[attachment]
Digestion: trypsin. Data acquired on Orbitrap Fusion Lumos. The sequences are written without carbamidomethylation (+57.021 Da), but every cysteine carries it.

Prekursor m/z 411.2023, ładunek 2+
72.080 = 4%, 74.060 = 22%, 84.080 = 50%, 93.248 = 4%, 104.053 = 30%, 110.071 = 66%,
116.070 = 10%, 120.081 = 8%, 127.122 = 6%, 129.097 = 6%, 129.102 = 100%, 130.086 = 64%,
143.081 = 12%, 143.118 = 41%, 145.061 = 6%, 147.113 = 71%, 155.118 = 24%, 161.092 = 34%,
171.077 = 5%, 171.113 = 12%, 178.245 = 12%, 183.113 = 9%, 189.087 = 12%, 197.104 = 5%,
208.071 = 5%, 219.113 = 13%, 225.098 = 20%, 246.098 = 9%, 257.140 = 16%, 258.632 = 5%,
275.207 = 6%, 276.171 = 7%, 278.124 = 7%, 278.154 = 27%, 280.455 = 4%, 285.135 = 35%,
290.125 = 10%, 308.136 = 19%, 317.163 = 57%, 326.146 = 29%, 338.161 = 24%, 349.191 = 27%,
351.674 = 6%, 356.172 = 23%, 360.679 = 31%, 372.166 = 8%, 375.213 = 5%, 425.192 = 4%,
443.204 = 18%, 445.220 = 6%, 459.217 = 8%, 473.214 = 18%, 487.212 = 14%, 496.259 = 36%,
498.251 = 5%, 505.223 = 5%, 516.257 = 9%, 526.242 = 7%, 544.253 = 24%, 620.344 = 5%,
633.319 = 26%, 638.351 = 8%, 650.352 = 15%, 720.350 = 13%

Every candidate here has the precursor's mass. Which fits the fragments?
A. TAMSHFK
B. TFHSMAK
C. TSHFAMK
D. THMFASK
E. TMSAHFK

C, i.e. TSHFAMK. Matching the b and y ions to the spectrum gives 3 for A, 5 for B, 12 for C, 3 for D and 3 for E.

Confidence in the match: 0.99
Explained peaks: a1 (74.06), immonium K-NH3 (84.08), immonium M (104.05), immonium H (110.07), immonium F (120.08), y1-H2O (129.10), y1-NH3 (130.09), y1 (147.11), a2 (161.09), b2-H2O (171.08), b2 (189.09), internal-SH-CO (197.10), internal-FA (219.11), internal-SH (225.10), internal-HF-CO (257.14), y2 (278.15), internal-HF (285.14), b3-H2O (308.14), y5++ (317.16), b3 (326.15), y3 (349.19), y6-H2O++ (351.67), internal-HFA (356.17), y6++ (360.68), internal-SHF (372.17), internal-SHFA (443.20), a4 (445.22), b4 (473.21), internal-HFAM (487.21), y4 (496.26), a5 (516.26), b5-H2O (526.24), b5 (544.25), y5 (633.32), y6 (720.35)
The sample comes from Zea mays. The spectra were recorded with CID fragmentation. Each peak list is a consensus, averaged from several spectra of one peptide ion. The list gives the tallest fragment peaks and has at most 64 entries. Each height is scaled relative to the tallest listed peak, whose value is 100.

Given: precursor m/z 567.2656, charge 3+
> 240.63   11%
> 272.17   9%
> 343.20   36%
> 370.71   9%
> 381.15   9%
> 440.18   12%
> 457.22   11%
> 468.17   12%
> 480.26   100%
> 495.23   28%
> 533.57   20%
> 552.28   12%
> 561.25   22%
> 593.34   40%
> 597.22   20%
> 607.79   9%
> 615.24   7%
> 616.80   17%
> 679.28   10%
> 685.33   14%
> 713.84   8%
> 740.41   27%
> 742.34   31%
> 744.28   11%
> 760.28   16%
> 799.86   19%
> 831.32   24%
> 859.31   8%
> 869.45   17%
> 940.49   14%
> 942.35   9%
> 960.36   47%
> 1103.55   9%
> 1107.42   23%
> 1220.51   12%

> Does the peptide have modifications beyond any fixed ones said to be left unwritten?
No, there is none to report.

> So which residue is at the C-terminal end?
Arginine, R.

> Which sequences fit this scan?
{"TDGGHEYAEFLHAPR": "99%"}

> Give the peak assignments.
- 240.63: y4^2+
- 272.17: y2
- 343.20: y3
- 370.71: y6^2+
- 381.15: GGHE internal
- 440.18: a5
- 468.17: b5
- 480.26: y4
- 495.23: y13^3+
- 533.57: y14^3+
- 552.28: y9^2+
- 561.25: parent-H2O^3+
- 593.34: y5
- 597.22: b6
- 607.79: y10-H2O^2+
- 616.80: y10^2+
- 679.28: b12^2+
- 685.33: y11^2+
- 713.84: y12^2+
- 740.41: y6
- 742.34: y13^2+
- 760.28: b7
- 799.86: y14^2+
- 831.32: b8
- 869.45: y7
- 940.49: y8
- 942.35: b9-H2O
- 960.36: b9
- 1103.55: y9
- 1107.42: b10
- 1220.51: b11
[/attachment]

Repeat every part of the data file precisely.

Digestion: trypsin. Data acquired on Orbitrap Fusion Lumos. The sequences are written without carbamidomethylation (+57.021 Da), but every cysteine carries it.

Prekursor m/z 411.2023, ładunek 2+
72.080 = 4%, 74.060 = 22%, 84.080 = 50%, 93.248 = 4%, 104.053 = 30%, 110.071 = 66%,
116.070 = 10%, 120.081 = 8%, 127.122 = 6%, 129.097 = 6%, 129.102 = 100%, 130.086 = 64%,
143.081 = 12%, 143.118 = 41%, 145.061 = 6%, 147.113 = 71%, 155.118 = 24%, 161.092 = 34%,
171.077 = 5%, 171.113 = 12%, 178.245 = 12%, 183.113 = 9%, 189.087 = 12%, 197.104 = 5%,
208.071 = 5%, 219.113 = 13%, 225.098 = 20%, 246.098 = 9%, 257.140 = 16%, 258.632 = 5%,
275.207 = 6%, 276.171 = 7%, 278.124 = 7%, 278.154 = 27%, 280.455 = 4%, 285.135 = 35%,
290.125 = 10%, 308.136 = 19%, 317.163 = 57%, 326.146 = 29%, 338.161 = 24%, 349.191 = 27%,
351.674 = 6%, 356.172 = 23%, 360.679 = 31%, 372.166 = 8%, 375.213 = 5%, 425.192 = 4%,
443.204 = 18%, 445.220 = 6%, 459.217 = 8%, 473.214 = 18%, 487.212 = 14%, 496.259 = 36%,
498.251 = 5%, 505.223 = 5%, 516.257 = 9%, 526.242 = 7%, 544.253 = 24%, 620.344 = 5%,
633.319 = 26%, 638.351 = 8%, 650.352 = 15%, 720.350 = 13%

Every candidate here has the precursor's mass. Which fits the fragments?
A. TAMSHFK
B. TFHSMAK
C. TSHFAMK
D. THMFASK
E. TMSAHFK

C, i.e. TSHFAMK. Matching the b and y ions to the spectrum gives 3 for A, 5 for B, 12 for C, 3 for D and 3 for E.

Confidence in the match: 0.99
Explained peaks: a1 (74.06), immonium K-NH3 (84.08), immonium M (104.05), immonium H (110.07), immonium F (120.08), y1-H2O (129.10), y1-NH3 (130.09), y1 (147.11), a2 (161.09), b2-H2O (171.08), b2 (189.09), internal-SH-CO (197.10), internal-FA (219.11), internal-SH (225.10), internal-HF-CO (257.14), y2 (278.15), internal-HF (285.14), b3-H2O (308.14), y5++ (317.16), b3 (326.15), y3 (349.19), y6-H2O++ (351.67), internal-HFA (356.17), y6++ (360.68), internal-SHF (372.17), internal-SHFA (443.20), a4 (445.22), b4 (473.21), internal-HFAM (487.21), y4 (496.26), a5 (516.26), b5-H2O (526.24), b5 (544.25), y5 (633.32), y6 (720.35)
The sample comes from Zea mays. The spectra were recorded with CID fragmentation. Each peak list is a consensus, averaged from several spectra of one peptide ion. The list gives the tallest fragment peaks and has at most 64 entries. Each height is scaled relative to the tallest listed peak, whose value is 100.

Given: precursor m/z 567.2656, charge 3+
> 240.63   11%
> 272.17   9%
> 343.20   36%
> 370.71   9%
> 381.15   9%
> 440.18   12%
> 457.22   11%
> 468.17   12%
> 480.26   100%
> 495.23   28%
> 533.57   20%
> 552.28   12%
> 561.25   22%
> 593.34   40%
> 597.22   20%
> 607.79   9%
> 615.24   7%
> 616.80   17%
> 679.28   10%
> 685.33   14%
> 713.84   8%
> 740.41   27%
> 742.34   31%
> 744.28   11%
> 760.28   16%
> 799.86   19%
> 831.32   24%
> 859.31   8%
> 869.45   17%
> 940.49   14%
> 942.35   9%
> 960.36   47%
> 1103.55   9%
> 1107.42   23%
> 1220.51   12%

> Does the peptide have modifications beyond any fixed ones said to be left unwritten?
No, there is none to report.

> So which residue is at the C-terminal end?
Arginine, R.

> Which sequences fit this scan?
{"TDGGHEYAEFLHAPR": "99%"}

> Give the peak assignments.
- 240.63: y4^2+
- 272.17: y2
- 343.20: y3
- 370.71: y6^2+
- 381.15: GGHE internal
- 440.18: a5
- 468.17: b5
- 480.26: y4
- 495.23: y13^3+
- 533.57: y14^3+
- 552.28: y9^2+
- 561.25: parent-H2O^3+
- 593.34: y5
- 597.22: b6
- 607.79: y10-H2O^2+
- 616.80: y10^2+
- 679.28: b12^2+
- 685.33: y11^2+
- 713.84: y12^2+
- 740.41: y6
- 742.34: y13^2+
- 760.28: b7
- 799.86: y14^2+
- 831.32: b8
- 869.45: y7
- 940.49: y8
- 942.35: b9-H2O
- 960.36: b9
- 1103.55: y9
- 1107.42: b10
- 1220.51: b11